The following story was told by Sherry Engel, a performance consultant with Performance Development Group.
Client: A large financial institution in the Northeastern United States.
Problem: Several years ago (when Engel was the vice president of learning strategies at this institution), the organization grew rapidly through various mergers and acquisitions. When learning leaders attempted to adopt an e-learning platform, they struggled to do so effectively within the expanded company. They realized the need for a concentrated effort from the entire organization to make the initiative work.
Cause: When the organization was smaller, the learning function had been centralized, but after its growth, learning and development was decentralized to each branch. Learning leaders did not know how to roll out major initiatives within the new format.
Method/Tools: The institution hired Karl Kapp, assistant director for the Institute for Interactive Technologies, who completed a pulse check of the organization's learning and development function. He also worked with the CEO to identify who were the most influential learning leaders.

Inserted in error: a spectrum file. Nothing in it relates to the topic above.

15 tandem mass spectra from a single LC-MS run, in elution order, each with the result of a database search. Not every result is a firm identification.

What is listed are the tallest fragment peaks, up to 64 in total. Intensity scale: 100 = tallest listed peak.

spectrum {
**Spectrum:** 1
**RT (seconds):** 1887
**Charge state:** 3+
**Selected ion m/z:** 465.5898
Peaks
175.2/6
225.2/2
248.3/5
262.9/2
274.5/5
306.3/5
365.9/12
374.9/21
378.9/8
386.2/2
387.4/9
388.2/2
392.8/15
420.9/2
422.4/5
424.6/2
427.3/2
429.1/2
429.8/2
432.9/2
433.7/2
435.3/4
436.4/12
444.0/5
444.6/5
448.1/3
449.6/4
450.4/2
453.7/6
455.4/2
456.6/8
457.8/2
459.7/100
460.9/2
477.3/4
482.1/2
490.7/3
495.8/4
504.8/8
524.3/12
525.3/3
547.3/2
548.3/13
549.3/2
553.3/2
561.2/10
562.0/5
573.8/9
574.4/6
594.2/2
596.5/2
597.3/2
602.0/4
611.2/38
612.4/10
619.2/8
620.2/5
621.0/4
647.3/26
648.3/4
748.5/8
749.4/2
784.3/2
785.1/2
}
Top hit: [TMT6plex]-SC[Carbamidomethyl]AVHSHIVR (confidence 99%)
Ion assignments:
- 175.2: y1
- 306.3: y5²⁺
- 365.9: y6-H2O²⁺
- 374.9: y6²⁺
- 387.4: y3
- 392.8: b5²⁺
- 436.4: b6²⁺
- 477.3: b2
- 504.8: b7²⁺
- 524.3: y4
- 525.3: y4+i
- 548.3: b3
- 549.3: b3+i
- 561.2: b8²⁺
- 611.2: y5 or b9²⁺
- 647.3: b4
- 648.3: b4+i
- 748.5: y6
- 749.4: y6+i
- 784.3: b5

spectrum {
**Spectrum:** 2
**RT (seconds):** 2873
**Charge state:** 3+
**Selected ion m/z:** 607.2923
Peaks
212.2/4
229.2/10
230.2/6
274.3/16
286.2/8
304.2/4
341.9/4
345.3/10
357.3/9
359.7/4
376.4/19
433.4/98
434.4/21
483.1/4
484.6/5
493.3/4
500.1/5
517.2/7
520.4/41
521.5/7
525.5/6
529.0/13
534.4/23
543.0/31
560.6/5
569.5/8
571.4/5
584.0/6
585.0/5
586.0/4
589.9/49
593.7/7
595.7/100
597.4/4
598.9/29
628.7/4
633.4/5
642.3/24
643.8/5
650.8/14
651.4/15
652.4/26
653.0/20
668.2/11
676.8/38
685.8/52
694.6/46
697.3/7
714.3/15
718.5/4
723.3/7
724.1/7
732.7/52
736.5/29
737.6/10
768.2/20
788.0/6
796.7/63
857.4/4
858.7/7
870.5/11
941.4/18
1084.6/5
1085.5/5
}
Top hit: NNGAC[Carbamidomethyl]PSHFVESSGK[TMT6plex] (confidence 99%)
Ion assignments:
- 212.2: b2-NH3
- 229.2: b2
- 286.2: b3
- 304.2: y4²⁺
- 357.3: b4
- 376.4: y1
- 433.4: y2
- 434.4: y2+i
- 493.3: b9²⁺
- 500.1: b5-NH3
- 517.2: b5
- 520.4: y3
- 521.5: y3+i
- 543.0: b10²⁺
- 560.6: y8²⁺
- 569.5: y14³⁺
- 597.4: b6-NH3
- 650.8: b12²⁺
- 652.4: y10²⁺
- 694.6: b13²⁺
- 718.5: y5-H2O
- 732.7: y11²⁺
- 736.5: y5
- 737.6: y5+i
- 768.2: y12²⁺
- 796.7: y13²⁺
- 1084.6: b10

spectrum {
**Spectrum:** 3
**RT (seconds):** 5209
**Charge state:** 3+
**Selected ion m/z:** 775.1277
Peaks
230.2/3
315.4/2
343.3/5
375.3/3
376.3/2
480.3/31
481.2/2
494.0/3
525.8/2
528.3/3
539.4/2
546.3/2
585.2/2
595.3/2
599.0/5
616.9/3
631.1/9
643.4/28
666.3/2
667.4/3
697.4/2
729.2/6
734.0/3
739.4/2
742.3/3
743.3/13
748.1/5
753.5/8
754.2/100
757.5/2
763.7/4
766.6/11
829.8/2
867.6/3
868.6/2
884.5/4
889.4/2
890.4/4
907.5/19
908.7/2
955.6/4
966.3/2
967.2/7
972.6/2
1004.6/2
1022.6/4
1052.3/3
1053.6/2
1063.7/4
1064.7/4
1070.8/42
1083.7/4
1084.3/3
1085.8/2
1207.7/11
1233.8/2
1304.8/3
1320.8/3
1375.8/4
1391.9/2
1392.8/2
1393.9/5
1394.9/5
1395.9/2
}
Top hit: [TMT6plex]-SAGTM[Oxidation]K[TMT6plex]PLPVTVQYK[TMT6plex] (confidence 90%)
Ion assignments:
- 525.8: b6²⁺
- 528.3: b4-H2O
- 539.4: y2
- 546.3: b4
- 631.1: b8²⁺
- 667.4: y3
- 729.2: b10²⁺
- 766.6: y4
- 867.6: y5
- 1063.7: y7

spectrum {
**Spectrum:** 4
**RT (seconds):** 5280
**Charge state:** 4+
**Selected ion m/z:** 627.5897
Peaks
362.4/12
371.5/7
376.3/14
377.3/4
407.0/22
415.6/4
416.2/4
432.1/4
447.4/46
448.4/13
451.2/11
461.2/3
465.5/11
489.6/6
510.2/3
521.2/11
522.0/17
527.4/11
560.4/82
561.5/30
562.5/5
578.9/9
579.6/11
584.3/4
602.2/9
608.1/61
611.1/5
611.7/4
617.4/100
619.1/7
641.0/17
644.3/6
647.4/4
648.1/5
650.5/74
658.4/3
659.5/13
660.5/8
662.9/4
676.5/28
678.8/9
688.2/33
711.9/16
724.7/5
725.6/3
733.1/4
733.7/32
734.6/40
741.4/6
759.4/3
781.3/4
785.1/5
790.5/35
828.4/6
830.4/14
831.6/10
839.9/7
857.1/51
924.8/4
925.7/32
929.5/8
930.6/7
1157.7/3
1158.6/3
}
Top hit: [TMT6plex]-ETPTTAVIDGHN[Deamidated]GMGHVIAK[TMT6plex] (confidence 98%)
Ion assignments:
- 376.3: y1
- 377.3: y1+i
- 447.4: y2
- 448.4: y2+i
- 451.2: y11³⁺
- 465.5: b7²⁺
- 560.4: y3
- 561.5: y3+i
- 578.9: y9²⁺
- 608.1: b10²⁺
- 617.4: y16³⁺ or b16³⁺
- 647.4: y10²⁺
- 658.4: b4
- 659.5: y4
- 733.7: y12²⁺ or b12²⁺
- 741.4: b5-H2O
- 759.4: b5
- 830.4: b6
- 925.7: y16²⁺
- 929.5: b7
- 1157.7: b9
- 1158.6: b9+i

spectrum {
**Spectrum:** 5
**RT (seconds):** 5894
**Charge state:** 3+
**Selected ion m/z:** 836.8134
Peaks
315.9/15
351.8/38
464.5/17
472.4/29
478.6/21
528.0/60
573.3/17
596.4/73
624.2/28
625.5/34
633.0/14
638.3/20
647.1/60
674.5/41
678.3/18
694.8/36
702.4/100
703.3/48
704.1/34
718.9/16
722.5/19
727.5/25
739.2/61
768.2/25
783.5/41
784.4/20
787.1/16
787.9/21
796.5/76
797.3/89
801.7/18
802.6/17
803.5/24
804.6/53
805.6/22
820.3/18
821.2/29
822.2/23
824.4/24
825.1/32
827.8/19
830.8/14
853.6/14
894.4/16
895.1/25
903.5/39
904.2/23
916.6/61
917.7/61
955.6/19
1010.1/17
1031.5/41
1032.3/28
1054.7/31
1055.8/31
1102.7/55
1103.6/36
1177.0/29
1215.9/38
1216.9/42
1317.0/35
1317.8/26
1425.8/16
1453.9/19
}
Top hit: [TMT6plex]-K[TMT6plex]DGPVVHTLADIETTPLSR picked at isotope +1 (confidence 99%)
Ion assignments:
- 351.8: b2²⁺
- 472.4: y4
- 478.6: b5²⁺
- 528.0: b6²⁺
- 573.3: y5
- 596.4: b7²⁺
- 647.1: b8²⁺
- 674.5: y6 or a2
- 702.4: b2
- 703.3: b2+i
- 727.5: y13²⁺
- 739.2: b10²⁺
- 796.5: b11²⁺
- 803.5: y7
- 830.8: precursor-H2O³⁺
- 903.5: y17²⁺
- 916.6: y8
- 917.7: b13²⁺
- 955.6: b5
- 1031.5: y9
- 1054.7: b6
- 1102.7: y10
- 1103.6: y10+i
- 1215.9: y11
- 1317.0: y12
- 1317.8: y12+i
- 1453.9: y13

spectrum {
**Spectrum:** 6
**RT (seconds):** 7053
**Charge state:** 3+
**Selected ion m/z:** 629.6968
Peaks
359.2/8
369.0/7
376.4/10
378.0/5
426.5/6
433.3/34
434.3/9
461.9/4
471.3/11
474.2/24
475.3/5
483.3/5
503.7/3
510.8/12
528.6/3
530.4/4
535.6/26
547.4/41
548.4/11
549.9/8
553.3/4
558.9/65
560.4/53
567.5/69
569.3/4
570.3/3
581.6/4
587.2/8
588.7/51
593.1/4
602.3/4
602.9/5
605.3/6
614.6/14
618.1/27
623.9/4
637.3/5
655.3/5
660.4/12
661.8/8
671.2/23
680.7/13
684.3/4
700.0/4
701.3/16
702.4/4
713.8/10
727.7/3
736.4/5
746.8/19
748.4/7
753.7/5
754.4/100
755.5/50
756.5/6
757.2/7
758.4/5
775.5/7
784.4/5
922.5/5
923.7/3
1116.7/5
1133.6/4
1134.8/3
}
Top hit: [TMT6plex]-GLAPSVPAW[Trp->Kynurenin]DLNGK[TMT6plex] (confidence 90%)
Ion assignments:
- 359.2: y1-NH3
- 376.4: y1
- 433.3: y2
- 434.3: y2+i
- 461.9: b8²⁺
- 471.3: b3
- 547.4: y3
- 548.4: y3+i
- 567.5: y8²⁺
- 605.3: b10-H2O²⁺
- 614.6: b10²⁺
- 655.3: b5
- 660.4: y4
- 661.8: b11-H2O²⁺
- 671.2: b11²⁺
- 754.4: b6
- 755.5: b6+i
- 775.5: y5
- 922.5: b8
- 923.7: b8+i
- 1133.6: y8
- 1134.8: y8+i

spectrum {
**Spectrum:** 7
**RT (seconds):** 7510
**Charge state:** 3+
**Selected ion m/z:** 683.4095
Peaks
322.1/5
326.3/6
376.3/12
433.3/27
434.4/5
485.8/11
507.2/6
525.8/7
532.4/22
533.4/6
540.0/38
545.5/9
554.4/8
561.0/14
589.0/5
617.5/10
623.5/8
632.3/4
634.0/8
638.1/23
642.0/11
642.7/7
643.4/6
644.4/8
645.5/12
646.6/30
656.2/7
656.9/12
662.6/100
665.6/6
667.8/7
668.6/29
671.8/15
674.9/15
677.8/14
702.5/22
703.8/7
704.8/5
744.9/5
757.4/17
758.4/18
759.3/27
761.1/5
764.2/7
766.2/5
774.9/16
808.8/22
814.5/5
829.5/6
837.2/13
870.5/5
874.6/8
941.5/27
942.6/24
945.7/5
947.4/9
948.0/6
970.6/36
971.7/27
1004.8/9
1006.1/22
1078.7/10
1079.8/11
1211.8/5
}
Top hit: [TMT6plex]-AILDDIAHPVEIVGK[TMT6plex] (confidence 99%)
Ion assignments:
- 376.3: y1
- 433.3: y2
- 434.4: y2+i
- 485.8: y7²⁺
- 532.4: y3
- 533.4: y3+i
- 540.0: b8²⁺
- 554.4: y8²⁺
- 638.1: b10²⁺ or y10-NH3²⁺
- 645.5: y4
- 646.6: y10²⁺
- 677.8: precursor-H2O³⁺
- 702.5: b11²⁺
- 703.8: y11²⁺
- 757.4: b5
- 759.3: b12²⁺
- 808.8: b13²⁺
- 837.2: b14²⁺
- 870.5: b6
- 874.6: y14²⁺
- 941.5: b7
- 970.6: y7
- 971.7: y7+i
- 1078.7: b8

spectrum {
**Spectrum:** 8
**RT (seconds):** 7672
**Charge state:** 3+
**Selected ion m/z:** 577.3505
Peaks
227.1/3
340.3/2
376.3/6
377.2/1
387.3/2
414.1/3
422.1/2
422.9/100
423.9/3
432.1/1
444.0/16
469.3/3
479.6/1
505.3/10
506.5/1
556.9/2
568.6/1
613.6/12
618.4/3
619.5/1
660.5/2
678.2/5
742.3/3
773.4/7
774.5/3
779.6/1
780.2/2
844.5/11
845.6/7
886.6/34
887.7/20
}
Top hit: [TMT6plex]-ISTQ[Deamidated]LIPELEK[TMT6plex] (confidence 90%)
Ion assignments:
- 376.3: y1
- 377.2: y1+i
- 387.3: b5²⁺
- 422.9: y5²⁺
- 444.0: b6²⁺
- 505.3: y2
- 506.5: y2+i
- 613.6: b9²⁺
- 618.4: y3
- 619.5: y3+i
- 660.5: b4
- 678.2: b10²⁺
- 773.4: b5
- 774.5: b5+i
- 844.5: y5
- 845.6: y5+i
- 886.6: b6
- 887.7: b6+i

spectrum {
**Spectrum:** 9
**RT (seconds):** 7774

Kapp interviewed the senior business executives—to whom the learning staff was accountable—to learn their strategic business goals and objectives and how the learning function could develop talent to meet those goals.
Kapp interviewed key learning leaders to gauge what challenges they faced. Kapp also surveyed additional learning and development staff to gain comprehensive data about the state of the learning function.
Kapp and Engel worked with the institution's business and learning leaders to create a learning council that consisted of an executive steering committee and key learning leaders. From the interview and survey results, the council developed learning strategies based on the company's primary goals and objectives. They also created a vision and mission for the learning function: The decentralized learning and development partners were to collaborate to achieve the companywide strategic learning initiatives. The council met monthly to drive the learning strategies. The leaders purchased an LMS and LCMS and began training employees on the use of the new e-learning platform.
Results: Mergers and acquisitions create silos, so the learning council helped the institution to increase collaboration. It also saved time and money through the sharing of training resources; reduction of classroom time, travel, and administrative costs; and duplicated design and development expenses. By pulling learning staff from different company locations and holding them accountable to executives on the council, the institution replicated the best of a centralized learning function in a decentralized environment.